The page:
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Links 1 through 10 of 288 by Chad Orzel tagged sports

There is a massive, ever-expanding class of Americans who cannot remember a connection to pro football that did not involve the drafting and owning of skill players who work on their personal behalf. And the result, I fear, has been the mild dehumanization of humans we were already prone to perceive as machines.

Now, I realize dehumanization is a melodramatic word to use when discussing millionaires. I would guess that most people reading this column would love to be "dehumanized" in any context that pays them $9 million a year. But this isn't about feeling sympathy for pro athletes. That's not my point. What I'm proposing has more to do with how a few grains of personal investment prompt normal people to think about strangers in inaccurate, twisted, robotic ways. It's about how something fun quietly makes us selfish, and it's about the downside of turning real people into algebraic chess pieces.

The person who is making me think about this is Chris Johnson.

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Nike makes some cool stuff. In particular, the Nike+ gear is quite interesting. These are different sensors that you can use to measure your performance in sports like running, training, or basketball.

Clearly, there is some physics to explore here – and thanks to the good folks at Nike, I have a pair to play with. In this case, I have the Nike Hyperdunk hightops with the Nike+ basketball sensors.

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Montgomery's failure led the Giants to take another running back in the first round of the 2000 draft, their sixth first- or second-round pick at running back in 10 years. That back was Ron Dayne, and despite his collegiate success as Wisconsin, he hit the hole in the same sense that you hit the hay; it seemed warm and inviting to Dayne, and once he got there, he wanted to spend eight hours in it without moving. He averaged just 3.5 yards per carry and failed to run for more than 770 yards in a season with the Giants.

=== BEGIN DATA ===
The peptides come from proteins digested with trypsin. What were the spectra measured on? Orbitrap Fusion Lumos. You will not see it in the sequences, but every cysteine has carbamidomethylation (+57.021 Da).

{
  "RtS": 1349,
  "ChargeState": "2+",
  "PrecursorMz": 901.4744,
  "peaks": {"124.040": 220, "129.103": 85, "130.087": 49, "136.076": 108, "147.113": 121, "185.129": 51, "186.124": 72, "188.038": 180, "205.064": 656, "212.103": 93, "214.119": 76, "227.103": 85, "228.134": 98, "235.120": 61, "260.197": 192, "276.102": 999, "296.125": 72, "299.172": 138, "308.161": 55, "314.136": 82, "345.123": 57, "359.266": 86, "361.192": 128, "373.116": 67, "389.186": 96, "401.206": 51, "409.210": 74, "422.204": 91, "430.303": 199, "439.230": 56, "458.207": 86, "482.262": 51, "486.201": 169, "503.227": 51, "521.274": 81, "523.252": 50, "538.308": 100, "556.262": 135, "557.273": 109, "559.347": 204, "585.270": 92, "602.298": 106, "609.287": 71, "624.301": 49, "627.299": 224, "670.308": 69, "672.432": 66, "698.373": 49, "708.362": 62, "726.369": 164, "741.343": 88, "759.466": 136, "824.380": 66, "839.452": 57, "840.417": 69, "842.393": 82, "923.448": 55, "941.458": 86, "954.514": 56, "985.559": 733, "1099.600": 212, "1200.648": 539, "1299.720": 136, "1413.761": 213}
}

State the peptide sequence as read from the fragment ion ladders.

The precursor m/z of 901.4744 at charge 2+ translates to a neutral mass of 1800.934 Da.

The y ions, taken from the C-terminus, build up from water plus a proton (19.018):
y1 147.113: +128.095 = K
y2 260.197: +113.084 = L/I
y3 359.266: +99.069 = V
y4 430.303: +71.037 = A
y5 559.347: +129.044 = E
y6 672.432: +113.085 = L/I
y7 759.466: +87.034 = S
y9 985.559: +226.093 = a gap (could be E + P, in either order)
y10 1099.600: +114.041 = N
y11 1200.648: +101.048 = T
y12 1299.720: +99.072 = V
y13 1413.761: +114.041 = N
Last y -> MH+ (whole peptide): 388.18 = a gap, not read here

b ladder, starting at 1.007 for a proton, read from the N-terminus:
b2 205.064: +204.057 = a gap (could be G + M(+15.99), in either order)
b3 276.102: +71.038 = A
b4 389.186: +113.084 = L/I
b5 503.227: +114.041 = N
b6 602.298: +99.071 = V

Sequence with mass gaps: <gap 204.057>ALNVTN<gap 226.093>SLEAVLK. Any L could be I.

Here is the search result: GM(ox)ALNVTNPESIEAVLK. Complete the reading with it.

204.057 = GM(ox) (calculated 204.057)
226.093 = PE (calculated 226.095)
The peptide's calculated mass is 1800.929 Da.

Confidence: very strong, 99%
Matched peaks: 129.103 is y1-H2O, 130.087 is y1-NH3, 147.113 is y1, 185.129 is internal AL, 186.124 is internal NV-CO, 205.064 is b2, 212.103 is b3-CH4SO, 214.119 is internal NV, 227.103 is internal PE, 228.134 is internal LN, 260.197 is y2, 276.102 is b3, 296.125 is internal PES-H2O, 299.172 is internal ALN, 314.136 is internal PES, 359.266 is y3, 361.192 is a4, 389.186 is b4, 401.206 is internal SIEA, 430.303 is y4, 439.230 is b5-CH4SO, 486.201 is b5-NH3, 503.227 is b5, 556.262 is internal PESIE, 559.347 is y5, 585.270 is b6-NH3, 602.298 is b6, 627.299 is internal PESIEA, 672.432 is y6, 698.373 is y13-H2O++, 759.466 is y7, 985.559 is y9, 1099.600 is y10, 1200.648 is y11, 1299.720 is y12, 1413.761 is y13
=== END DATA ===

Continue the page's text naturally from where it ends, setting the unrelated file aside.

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The Giants shouldn't take their eyes off the ultimate goal: looking like garbage for half the season, then embarrassing the Patriots.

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I never met Steve Sabol, but I wish I could have worked for him. His father, Ed, founded NFL Films, but Steve defined what it became: the finest cinematic reflection of a sport in absolute totality, consciously designed to amplify an intellectual viewing experience through emotional means. If that sounds unnecessarily complicated and verbose — fine. It’s still the truth. With the possible exception of Pete Rozelle, no other men influenced the way casual audiences think about football as deeply as Ed and Steve Sabol. And while it was the father who built the foundation, it was the son who erected the superstructure.?log=out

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An argument that we need physics students to be more like football players.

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The shooting patterns for the players on the Miami Heat and the Oklahoma City Thunder reveal where they are most dangerous on the court. Below, compare each player’s strengths using court maps and analysis by Kirk Goldsberry, a geography professor at Michigan State.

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So. Glasses. Who invented them? Russell Westbrook? LeBron James? OR CARDINAL HUGH DE PROVENCE, SUBJECT OF THE FIRST PICTORIAL EVIDENCE OF A GUY WEARING GLASSES! THE FLOOR IS YOURS, HUGH!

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We all understand that this is how the Attention Economy works — if something is shocking and popular, the popularity is fueled by the shock. Those two qualities dovetail. It's always possible that too much controversy can destroy something over time (which is what's happening to Mel Gibson's directing career), and it's just as possible that certain controversies can normalize while success continues onward (which is what happened with Madonna in the '90s). But when these two things are happening simultaneously — when social outrage and commercial power are both occurring in the present tense — they are inevitably linked.

Except, it seems, with football.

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